Never in my wanderings in any other country did I meet with such charming lanes as we passed through on this occasion. Sometimes they reminded me of what I had met with in some of the country districts of England; but I was compelled, notwithstanding early prejudices, to admit that nothing in England even could be compared to them. Large avenues and groves of pines, particularly of Cryptomeria, were frequently met with, fringing the roads, and affording most delicious shade from the rays of the sun. Now and then magnificent hedges were observed, composed sometimes of evergreen oaks of various species, sometimes of Cryptomeria japonica and other evergreens. These were kept carefully clipped, and in some instances they were trained to a great height, reminding one of those high hedges of holly or yew which may frequently be met with in the parks or gardens of our English nobility. Everywhere the cottages and farm-houses had a neat and clean appearance, such as I had never observed in any other part of the East. Frequently we came upon tea-houses for the refreshment of travellers; and these had little gardens and fish-ponds in their rear, of which glimpses were obtained as we rode slowly by. The scene was always changing and always beautiful — hill and valley, broad roads and shaded lanes, houses and gardens, with a people industrious, but unoppressed with toil, and apparently happy and contented.

Such is the appearance of the sylvan scenery in the vicinity of Yedo. I could scarcely fancy myself on the borders of one of the largest and most populous cities in the East, with a population of two millions of human beings, and covering nearly a hundred square miles of land. As we rode through this charming scenery, the stillness was broken only by the rustling of the leaves of the trees and the tread of our horses' feet. The people in the villages through which we passed were quiet and civil, and did not annoy us in any way. Little urchins sometimes shouted out To-jin, To-jin, as we passed by — a term which means Chinaman, but which probably is also used to designate a foreigner, or one who is not a native of Japan. I am not aware that the term is meant as an offensive one, and it certainly does not appear quite so bad as Fan-kwei, or Pih-kwei — that is, foreign devil, or white devil — terms applied to us in China rather too frequently. The dogs were the only animals which showed their enmity to us, sand this they did in a manner not to be mistaken. They rushed out of the houses, and barked at us in the most furious manner; but they are cowardly withal, and generally keep at a prudent distance.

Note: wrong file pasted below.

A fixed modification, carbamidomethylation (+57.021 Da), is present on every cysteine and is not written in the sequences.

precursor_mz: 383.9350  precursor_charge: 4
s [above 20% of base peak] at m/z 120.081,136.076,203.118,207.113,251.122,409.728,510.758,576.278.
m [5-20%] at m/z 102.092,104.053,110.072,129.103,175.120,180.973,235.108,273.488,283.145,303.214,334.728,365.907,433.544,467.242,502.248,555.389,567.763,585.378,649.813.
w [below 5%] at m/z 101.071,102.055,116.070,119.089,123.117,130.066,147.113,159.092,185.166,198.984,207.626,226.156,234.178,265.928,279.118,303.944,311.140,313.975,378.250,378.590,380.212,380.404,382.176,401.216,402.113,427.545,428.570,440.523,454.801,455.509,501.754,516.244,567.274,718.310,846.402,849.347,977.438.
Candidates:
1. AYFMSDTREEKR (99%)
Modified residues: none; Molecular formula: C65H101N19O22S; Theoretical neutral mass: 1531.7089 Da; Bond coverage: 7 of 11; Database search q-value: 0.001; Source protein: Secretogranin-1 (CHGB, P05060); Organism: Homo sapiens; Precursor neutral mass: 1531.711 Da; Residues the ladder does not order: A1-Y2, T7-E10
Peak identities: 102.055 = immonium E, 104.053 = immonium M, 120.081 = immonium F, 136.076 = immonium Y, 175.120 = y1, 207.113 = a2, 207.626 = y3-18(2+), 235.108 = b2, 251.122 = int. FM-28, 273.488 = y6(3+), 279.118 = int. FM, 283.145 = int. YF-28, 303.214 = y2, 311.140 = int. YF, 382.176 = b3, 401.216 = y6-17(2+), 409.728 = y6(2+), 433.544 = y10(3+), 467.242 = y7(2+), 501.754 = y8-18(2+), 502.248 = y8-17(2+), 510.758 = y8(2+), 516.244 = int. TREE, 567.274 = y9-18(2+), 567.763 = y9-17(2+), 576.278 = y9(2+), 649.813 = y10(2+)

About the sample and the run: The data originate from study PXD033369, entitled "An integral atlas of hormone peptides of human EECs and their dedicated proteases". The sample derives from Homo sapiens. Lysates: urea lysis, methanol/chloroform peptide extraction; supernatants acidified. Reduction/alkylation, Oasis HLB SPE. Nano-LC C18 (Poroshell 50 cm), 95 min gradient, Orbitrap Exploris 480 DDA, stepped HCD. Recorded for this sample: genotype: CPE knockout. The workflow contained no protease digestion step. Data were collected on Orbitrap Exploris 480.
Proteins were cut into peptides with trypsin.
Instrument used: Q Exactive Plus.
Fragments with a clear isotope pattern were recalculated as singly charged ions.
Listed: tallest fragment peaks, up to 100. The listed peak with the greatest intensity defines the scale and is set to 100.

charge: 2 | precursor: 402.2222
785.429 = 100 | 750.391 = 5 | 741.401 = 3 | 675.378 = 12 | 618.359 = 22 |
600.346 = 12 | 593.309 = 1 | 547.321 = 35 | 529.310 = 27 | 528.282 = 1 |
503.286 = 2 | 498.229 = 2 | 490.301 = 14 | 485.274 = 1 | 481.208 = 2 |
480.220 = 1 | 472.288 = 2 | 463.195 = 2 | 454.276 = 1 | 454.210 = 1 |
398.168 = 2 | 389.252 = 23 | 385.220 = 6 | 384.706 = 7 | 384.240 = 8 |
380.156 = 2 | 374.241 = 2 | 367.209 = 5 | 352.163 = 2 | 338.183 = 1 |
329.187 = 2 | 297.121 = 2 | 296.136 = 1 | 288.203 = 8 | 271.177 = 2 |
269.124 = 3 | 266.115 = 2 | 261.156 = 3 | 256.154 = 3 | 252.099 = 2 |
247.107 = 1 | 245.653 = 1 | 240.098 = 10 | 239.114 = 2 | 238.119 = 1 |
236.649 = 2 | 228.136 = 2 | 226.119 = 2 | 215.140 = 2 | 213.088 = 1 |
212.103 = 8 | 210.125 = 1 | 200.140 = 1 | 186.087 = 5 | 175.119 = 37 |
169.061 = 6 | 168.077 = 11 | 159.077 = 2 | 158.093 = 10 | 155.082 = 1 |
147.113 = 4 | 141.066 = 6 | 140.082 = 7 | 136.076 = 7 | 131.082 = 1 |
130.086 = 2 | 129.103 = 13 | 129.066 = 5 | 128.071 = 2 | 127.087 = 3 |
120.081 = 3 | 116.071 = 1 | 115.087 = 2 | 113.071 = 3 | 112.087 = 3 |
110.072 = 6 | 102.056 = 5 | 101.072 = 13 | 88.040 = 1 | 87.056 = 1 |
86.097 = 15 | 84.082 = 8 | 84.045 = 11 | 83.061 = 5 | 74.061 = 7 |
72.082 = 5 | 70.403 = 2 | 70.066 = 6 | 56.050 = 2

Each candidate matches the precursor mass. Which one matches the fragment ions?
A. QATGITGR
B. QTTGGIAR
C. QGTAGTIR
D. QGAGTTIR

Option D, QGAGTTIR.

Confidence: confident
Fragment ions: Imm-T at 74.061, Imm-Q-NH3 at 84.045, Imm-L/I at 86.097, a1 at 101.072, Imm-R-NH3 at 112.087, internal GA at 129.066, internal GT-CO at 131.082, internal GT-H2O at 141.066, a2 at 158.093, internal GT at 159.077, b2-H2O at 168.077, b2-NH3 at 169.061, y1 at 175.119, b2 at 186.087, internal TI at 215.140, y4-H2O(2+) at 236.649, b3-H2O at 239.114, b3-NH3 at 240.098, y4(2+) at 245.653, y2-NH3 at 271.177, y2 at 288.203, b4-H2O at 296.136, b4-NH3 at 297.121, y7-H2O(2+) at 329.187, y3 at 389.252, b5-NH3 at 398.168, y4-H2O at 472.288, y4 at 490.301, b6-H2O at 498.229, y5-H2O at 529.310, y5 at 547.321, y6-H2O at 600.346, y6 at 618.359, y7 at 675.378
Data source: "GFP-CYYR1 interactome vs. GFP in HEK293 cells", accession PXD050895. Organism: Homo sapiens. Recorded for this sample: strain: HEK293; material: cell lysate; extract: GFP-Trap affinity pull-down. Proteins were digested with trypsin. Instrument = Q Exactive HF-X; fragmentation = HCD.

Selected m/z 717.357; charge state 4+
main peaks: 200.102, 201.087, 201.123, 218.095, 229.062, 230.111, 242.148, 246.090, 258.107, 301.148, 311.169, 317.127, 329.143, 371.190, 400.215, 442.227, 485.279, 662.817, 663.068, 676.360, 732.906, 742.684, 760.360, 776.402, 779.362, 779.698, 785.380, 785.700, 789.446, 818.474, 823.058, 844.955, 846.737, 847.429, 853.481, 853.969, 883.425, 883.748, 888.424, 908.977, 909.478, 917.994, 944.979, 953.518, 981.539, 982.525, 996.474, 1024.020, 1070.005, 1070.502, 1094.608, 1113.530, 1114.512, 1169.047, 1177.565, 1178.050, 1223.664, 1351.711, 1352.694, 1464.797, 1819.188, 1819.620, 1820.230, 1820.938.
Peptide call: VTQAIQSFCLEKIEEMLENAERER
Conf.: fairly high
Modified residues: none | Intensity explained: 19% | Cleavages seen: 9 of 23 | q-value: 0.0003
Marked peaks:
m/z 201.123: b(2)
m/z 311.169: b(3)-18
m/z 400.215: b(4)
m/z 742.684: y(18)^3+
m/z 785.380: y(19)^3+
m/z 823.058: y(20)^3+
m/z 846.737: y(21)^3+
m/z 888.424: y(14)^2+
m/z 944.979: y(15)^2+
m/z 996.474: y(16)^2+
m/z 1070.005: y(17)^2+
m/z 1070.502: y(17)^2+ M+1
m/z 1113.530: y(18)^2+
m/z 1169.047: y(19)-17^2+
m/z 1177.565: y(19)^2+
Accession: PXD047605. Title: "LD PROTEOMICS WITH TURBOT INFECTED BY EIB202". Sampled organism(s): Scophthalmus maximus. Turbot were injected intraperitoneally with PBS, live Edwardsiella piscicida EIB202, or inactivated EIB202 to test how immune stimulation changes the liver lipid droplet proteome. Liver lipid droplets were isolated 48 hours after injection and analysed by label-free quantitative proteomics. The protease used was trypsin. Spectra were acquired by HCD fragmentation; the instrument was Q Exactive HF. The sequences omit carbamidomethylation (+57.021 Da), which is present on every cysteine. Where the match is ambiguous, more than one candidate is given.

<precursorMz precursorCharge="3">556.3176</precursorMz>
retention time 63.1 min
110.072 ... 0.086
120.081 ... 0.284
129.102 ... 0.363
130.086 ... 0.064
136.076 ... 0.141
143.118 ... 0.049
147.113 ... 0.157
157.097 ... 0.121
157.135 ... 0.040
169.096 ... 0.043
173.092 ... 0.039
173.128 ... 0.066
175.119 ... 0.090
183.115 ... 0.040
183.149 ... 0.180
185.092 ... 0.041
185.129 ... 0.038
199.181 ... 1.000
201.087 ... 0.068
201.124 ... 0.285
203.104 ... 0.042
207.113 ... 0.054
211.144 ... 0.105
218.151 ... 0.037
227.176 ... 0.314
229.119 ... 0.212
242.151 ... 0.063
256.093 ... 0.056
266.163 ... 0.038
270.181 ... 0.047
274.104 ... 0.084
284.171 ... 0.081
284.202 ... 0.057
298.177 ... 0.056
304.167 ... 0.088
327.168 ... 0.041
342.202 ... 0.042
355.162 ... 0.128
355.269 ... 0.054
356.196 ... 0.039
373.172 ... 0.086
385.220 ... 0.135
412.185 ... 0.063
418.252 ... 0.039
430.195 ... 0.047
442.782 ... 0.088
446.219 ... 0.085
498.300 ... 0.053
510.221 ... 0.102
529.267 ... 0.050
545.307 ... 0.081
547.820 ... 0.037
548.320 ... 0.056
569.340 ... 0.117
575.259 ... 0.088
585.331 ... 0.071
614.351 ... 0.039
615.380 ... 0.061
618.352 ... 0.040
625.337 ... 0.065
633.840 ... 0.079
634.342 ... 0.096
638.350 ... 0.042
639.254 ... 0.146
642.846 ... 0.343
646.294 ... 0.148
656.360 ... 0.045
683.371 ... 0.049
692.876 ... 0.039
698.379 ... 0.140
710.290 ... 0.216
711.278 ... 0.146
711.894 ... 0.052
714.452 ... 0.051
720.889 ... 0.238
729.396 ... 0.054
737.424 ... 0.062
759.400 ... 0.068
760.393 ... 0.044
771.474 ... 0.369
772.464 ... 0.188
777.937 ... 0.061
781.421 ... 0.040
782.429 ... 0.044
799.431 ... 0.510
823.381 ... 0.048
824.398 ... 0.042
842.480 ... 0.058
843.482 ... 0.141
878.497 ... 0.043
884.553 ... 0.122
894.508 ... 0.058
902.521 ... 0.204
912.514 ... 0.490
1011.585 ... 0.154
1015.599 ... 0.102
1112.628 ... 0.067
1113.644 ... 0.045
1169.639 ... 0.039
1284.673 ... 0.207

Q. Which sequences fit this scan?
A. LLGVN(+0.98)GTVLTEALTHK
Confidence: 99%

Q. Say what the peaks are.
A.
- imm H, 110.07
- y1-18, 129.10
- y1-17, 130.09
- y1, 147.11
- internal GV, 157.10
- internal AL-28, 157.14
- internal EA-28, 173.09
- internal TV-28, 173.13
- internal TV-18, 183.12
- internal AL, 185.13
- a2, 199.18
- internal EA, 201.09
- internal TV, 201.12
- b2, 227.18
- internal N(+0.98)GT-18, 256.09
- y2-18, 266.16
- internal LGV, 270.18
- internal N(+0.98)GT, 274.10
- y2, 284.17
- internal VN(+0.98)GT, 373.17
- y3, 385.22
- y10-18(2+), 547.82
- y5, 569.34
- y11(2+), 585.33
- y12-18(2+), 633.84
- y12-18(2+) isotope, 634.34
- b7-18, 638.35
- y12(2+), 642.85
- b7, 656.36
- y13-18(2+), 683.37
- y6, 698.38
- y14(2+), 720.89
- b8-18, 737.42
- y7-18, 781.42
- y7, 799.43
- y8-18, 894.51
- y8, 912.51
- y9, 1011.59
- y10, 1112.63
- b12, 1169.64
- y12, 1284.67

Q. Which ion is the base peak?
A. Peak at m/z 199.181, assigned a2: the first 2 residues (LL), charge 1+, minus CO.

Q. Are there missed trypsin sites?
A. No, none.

These dogs appear to be of the same breed as the common Chinese dog, and both have probably sprung originally from the same stock. It is curious that they should have the same antipathy to foreigners as their masters. For, however civil and even kind the natives of Japan and China appear to be, yet there is no doubt that nine-tenths of them hate and despise us. Apparently such feelings are born with them, and they really cannot help themselves.

That we are allowed to live and travel and trade in these countries is only because one class makes money out of us, and another and a larger one is afraid of our power. I fear we must come to the conclusion, however unwillingly, that these are the motives which keep Orientals on their good behaviour, and force them to tolerate us amongst them. The poor dogs have the same feelings implanted in their nature, but they have not the same hypocrisy, and therefore their hate is visible. As watch-dogs they are admirable, and that is almost the only use to which they are applied. Old Dutch writers inform us that these street dogs belong to no particular individual, but that they are denizens of particular streets — public property, as it were — and that they are regarded with a kind of superstitious feeling by the natives. They are "the only idlers in the country." I think these statements may be received as doubtful, or only partially true. Although some of these dogs may have neither home nor master, yet by far the greater portion have both; and if the inhabitants look upon them as sacred animals, and have any superstitious feelings regarding them, they certainly show these feelings of reverence in a peculiarly irreverent manner. On a warm summer afternoon these animals may be seen lying at full length in the public highway, apparently sound asleep; and it was not unusual for our attendants to kick and whip them out of our road in a most unceremonious way. On many of them the marks of the sharp swords of the yakoneens were plainly visible; and everything tended to show, that, if the dogs are regarded as sacred by some, the feeling fails to secure them from being cruelly ill-treated by the common people. It was not unusual to meet with wretched specimens in a half-starved condition, and covered with a loathsome disease. The fact that such animals were tolerated in the public streets almost leads one to believe that they must be regarded with superstitious feelings.

The lapdogs of the country are highly prized both by natives and by foreigners. They are small — some of them not more than nine or ten inches in length. They are remarkable for snub-noses and sunken eyes, and are certainly more curious than beautiful. They are carefully bred; they command high prices even amongst the Japanese; and are dwarfed, it is said, by the use of saki — a spirit to which their owners are particularly partial. Like those of the larger breed already noticed, they are remarkable for the intense hatred they bear to foreigners.